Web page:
what happens when that very controversial arizona law reaches the court. >> and i think another thing that's interesting about that arizona case is that it puts two conservative goals in conflict with each other. because this -- this is a court in a range of cases is very sympathetic to businesses. they don't like to see businesses sued. they are highly unsympathetic to plaintiffs' lawyers and personal-injury lawyers but here you have a law -- but it also is a court that believes in government power and believes in police power, so here you have a law aimed at policing companies for hiring illegal immigrants, so it will be interesting to see where the conservatives go in that case, because several -- they're in a conflicting situation there. >> it's also one of the cases you mentioned at the outset, charlie, where elefa kagan will be sitting it out which gives -- elena kagan will be sit it out which gives rice rise to the
possibility of a 4-4 split. we're going to have about 25 instances this year where people can go to a lot of effort, the court will spend a lot of time reading briefs, hearing arguments and if there is a 4-4 split, we're basically done. >> charlie: there seem to be a lot of businesses cases coming up this time. or is that usual and i didn't -- >> that's always the case. if you look at who has the money to sue and take a case all the way to the supreme court, it's very -- it's very expensive business to litigate in a district court, in the court of appeals and then file a cert petition, so -- you know, businesses have -- you know, big stakes in a lot of these cases including a lot of the non-high-profile cases about what can be -- what material is subject to discovery -- stuff that's not very sexy, but very important. >> and they go to the specialists jeff was talking about -- the dozen or so, 15, lawyers who really turn up at the court all the time are very good at persuading the court to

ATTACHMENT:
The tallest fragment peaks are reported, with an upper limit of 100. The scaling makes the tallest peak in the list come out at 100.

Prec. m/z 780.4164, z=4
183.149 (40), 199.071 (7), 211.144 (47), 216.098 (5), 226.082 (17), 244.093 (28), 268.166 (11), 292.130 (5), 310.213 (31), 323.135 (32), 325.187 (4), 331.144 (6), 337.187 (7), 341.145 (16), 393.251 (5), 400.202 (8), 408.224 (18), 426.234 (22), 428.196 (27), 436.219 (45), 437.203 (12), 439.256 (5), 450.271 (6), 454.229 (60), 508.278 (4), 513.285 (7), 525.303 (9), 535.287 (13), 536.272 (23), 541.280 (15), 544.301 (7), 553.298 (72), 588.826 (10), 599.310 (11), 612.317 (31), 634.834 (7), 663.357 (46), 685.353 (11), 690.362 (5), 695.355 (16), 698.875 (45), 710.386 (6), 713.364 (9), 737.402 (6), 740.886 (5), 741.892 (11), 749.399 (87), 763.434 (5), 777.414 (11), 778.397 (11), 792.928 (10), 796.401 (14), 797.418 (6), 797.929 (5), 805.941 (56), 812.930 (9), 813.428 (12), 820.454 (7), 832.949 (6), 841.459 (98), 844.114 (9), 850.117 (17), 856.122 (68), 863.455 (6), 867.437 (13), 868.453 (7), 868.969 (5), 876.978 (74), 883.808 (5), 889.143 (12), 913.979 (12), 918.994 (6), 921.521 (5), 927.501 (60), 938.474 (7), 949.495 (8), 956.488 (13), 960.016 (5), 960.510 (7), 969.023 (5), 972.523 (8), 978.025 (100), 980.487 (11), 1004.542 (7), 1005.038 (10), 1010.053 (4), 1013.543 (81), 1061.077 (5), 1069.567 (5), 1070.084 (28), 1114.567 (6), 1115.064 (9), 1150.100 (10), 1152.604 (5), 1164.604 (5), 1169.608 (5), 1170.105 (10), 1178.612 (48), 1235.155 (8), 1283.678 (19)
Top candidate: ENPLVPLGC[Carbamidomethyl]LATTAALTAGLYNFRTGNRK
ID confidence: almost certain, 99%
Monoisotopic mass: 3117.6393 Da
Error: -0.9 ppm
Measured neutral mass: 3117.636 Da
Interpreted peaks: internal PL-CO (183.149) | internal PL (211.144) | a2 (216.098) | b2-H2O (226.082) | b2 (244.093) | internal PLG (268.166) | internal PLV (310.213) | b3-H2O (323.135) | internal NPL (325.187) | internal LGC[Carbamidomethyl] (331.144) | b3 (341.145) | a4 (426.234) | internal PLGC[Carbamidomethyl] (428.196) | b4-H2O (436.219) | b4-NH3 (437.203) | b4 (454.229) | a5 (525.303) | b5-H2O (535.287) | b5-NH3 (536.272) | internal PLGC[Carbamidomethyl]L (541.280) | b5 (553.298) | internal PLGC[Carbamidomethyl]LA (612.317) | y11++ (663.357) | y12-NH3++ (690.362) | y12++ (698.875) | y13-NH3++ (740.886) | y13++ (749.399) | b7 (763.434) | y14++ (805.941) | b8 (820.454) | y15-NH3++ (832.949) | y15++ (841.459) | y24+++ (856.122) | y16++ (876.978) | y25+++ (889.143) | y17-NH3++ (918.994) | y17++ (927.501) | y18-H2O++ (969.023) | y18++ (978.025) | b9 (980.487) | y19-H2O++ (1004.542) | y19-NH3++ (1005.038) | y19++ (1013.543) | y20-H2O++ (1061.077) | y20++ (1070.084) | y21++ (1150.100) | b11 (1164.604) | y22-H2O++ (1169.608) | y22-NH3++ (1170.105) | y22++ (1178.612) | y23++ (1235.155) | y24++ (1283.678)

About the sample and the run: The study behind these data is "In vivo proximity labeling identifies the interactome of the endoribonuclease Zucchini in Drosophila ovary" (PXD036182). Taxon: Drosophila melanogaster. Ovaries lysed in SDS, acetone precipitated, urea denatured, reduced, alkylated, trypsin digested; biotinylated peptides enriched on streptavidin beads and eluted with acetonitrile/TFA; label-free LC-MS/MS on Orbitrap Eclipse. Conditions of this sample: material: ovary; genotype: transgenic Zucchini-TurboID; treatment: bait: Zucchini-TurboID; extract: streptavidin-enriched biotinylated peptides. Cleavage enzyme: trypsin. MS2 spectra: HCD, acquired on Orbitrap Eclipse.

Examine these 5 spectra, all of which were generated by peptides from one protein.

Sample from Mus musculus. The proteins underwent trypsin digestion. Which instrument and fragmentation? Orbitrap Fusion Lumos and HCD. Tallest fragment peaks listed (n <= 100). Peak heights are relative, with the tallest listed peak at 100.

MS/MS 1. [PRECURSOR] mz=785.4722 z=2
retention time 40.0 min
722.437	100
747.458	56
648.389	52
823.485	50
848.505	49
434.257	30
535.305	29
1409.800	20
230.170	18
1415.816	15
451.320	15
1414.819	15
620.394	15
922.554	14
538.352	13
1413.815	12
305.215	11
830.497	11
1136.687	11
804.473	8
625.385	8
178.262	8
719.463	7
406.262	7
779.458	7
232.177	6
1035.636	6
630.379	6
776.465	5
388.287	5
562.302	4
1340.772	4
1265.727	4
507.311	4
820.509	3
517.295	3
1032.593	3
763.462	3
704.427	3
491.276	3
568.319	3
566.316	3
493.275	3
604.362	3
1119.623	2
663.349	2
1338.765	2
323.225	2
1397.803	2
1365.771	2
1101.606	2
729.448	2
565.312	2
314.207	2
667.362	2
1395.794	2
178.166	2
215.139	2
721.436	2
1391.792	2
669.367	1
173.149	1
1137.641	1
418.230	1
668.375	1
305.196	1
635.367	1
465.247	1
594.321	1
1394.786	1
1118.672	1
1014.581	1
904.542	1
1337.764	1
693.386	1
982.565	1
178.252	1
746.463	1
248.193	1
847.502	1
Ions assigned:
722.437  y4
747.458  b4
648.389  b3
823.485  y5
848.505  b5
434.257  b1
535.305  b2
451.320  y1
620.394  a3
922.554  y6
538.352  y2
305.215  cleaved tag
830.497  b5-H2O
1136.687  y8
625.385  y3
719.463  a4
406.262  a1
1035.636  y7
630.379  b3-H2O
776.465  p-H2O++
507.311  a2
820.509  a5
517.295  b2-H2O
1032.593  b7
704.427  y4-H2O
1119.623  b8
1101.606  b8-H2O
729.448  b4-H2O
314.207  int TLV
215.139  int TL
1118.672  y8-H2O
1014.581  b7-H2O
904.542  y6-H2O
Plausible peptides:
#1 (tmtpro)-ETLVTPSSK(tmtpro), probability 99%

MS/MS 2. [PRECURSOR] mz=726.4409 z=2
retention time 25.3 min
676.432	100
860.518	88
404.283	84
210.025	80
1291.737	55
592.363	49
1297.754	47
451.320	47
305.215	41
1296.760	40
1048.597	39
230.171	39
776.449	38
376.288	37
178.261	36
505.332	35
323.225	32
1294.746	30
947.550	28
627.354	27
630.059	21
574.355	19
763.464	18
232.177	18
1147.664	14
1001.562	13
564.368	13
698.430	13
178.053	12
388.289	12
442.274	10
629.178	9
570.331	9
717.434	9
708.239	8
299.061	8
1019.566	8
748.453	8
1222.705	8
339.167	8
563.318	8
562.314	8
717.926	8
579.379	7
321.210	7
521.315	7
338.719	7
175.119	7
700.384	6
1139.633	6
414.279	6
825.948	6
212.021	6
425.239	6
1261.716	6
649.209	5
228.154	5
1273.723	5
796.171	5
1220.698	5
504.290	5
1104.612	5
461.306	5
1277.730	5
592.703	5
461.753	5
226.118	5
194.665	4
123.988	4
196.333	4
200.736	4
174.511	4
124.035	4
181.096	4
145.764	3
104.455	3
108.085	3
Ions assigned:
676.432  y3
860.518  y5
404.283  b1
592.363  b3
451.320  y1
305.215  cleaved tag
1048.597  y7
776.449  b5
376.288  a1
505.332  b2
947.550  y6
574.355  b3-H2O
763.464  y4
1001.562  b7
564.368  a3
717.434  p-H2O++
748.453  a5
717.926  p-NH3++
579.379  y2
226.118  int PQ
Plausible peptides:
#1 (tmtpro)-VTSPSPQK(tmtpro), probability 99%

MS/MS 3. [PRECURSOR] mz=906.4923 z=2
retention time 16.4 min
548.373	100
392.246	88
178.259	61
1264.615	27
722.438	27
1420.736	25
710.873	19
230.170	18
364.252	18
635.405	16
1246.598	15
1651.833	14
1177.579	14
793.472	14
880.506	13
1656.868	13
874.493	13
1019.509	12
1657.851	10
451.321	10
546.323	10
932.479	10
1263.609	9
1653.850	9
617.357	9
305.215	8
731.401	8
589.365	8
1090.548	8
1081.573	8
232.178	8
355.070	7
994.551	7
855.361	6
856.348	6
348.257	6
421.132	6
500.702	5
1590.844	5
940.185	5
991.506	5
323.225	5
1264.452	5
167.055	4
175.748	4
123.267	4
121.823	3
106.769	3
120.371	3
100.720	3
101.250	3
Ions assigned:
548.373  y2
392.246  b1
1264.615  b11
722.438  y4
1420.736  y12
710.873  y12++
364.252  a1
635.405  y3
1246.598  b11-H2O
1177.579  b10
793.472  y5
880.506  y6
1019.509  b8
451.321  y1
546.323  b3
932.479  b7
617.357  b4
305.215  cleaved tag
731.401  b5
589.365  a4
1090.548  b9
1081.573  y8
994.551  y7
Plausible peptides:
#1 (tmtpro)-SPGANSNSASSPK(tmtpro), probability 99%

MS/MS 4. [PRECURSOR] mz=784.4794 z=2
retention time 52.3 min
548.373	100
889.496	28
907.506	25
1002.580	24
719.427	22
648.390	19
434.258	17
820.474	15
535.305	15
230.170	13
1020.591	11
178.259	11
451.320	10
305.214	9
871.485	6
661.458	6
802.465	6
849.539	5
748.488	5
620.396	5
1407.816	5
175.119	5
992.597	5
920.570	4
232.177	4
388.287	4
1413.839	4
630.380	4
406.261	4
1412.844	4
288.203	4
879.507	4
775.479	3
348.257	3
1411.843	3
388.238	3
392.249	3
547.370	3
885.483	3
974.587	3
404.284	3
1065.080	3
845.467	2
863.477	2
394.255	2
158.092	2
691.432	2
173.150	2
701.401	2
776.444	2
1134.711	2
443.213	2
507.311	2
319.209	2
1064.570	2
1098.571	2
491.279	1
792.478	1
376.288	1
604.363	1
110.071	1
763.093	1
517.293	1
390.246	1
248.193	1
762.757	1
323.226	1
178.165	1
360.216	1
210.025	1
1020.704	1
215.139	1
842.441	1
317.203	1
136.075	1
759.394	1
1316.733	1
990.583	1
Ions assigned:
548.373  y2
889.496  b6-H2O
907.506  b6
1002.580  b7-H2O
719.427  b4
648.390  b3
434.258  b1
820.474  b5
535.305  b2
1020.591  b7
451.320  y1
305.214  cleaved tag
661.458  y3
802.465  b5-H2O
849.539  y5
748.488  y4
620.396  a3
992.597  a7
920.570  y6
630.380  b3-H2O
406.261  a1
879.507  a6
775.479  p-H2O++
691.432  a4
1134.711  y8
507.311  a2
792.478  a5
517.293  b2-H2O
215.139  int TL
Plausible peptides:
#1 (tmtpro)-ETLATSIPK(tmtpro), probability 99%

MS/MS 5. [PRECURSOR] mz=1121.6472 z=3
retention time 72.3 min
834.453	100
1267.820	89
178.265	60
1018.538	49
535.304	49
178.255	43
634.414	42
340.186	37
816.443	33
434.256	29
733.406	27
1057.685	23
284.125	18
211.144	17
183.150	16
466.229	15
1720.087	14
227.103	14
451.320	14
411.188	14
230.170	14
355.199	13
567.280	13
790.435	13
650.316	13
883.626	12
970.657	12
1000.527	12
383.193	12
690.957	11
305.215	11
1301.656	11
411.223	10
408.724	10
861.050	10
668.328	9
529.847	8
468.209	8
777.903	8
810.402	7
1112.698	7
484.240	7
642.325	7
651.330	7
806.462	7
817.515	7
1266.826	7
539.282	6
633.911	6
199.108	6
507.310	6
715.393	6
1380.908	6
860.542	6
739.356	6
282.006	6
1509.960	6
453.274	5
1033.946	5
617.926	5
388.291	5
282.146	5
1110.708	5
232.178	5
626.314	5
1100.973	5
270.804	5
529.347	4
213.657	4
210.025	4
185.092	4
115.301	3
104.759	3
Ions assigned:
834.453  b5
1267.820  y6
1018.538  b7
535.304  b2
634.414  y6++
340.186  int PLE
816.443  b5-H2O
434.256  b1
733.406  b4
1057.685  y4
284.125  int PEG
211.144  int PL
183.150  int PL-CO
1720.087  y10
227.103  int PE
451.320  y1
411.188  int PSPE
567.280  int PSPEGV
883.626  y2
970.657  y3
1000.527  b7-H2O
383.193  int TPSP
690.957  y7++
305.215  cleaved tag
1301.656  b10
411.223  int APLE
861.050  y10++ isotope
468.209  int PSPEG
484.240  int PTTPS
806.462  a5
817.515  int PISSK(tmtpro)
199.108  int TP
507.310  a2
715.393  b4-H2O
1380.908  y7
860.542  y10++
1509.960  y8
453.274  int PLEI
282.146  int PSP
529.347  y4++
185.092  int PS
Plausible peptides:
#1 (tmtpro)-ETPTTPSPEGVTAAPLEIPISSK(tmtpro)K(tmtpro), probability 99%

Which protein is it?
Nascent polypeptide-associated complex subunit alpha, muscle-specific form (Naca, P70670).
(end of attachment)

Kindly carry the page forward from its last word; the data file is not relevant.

take a case which is the bigger battle -- as you were saying at the outset, 7,000, 8,000 petitions a year, they take 70 of them, you have one in a hundred chance but if you go to one of the leading members of the supreme court bar and your business can pay for that, your chances go up significantliment we have a couple of good business cases coming up -- significantly. we have a couple of good business cases coming up. whether corporations have personal privacy rights under the freedom of information act. it's not quite as scary as some people might think because the statute itself says persons include corporations and yet saying that at&t in that case has personal privacy rights is going to drive the same people who don't like citizens united nuts. >> charlie: just for the benefit, since you have opened that, what -- i'm remembering my training in law school as well -- what's the characterization of a corporation as a person? >> well, a lot of the right -- a